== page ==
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Researchers carefully treat subjects who participate in their studies. Federal law regulates several aspects of psychological research, including the establishment of an institutional review board (IRB) and institutional animal care and use committee (IACUC).
An IRB evaluates proposed studies using human participants and determines whether they place subjects at risk. When a subject is more likely to be harmed by participating in a study than by not participating, an IRB performs a risk/benefit analysis to determine whether the study is justifiable. Federal statutes strongly influenced the American Psychological Associations (1992) Ethical Principles of Psychologists and Code of Conduct. APA standards for informed consent, full disclosure, deception, debriefing, anonymity, and confidentiality protect participants rights. Participants must be debriefed whenever an experiment involves deception.
An IACUC evaluates proposed studies to ensure that researchers have carefully researched alternatives to animal research and have decided to use a minimum number of animals. The amended Animal Welfare Act of 1966 and professional organizations, such as the AALAS and AAALAC, have contributed to uniform animal care standards and self-policing by the scientific community. Researchers must promote animal welfare whenever they use animal subjects. Despite allegations by critics of animal research, there is little evidence of animal abuse in psychological research. While some critics advocate animal rights, the position that all species are equally valued and have equal rights, most people support animal experimentation because of its contribution to human welfare.
Scientific fraud encompasses fabrication and falsification of data, and plagiarism, is unethical, and can result in severe personal and institutional consequences. There are diverse reasons for scientific fraud. Peer review, replication, and academic competition help control fraud. Plagiarism, representing someone elses work as your own, is a type of fraud. Researchers must credit others who contributed words or ideas to their work through citations. In ethical reports, those listed as report authors must have made important contributions to the research. Researchers may only republish previously published data if they cite the original publication where the data first appeared.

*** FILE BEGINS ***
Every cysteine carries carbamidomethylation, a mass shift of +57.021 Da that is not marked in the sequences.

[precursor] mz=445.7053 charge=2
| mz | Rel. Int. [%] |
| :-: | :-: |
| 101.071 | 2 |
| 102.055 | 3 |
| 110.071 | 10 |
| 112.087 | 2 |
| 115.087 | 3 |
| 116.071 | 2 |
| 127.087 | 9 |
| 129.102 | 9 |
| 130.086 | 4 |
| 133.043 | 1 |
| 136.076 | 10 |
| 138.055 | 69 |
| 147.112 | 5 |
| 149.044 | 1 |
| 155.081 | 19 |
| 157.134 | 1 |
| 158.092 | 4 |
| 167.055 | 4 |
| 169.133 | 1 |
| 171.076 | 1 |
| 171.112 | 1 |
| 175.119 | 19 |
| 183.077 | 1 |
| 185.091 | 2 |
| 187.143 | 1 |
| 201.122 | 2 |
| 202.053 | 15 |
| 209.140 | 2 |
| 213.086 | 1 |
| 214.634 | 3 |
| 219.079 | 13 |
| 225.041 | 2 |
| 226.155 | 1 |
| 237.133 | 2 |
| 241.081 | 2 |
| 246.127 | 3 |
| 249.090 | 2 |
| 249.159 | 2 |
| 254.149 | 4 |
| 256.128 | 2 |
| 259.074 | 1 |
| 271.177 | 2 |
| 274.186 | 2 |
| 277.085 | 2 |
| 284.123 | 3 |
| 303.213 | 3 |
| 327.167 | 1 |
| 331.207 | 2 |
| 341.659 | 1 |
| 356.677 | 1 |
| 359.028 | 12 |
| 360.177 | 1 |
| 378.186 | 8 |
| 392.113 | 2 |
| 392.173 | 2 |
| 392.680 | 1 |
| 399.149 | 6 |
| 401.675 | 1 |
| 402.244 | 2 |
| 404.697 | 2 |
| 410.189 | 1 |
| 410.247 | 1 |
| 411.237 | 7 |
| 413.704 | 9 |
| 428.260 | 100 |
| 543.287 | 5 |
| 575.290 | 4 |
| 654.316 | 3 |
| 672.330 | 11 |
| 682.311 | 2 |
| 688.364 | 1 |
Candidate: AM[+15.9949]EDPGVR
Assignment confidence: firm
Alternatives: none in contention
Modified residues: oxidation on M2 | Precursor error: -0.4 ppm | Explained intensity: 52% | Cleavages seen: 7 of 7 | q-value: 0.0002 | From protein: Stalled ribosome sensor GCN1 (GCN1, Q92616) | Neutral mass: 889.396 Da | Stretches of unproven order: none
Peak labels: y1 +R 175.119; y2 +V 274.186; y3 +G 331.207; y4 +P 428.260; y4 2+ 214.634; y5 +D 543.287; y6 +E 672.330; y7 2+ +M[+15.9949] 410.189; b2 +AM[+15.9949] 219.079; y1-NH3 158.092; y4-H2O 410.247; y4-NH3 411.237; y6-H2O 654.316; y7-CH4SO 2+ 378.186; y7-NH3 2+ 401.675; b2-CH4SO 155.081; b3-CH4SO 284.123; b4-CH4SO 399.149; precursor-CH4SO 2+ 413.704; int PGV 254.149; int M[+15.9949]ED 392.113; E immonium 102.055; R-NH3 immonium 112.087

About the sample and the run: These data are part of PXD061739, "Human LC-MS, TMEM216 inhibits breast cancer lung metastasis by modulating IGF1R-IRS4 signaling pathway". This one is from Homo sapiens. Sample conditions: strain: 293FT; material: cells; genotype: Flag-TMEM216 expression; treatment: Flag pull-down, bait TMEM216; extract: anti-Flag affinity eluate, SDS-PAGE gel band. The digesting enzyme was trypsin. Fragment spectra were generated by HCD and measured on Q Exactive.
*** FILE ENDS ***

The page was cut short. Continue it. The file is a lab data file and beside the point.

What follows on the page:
The Evolution of Ethics in Research
The American Psychological Association Guidelines
Deception and Full Disclosure
Anonymity and Confidentiality
Protecting the Welfare of Animal Subjects
The Animal Rights Movement
Fraud in Science
Review and Study Questions
Critical Thinking Exercise
Cengage Online Workshop Exercises
This Research Methods workshop deals specifically with ethical issues. After working through it, students should be able to answer the following:
List four ethical issues that are relevant to psychological research.
Give an example of a psychological risk one might encounter in an experiment.
What is an IRB?
What special considerations are there when an experiment involves deception?
How is anonymity in a study different from confidentiality?
This workshop discusses debriefing practices. After studying it, your students should be able to answer these questions:
Why is debriefing important?
What special debriefing issues are necessary when deception is involved?
Describe the elements of an effective and appropriate debriefing?
Additional Web Resources
This is the full code of conduct of the American Psychological Association. Section 8 is of greatest relevance to researchers.
The National Institutes of Health Office of Extramural Research offers an online training program on Protecting Human Research Participants that does an excellent job explaining the need for and history of ethics in human research. The program is free, doesnt take more than an hour or two, and students get a certificate upon completion.
This site bills itself as the worlds leading online plagiarism prevention resource. It is related to Turnitin.com, a site which scans submitted papers for plagiarism.
The National Archives and Records Administration lists on its website the Code of Federal Regulations. Going to this site and searching for protection of human subjects will lead you to the most up-to-date federal guidelines.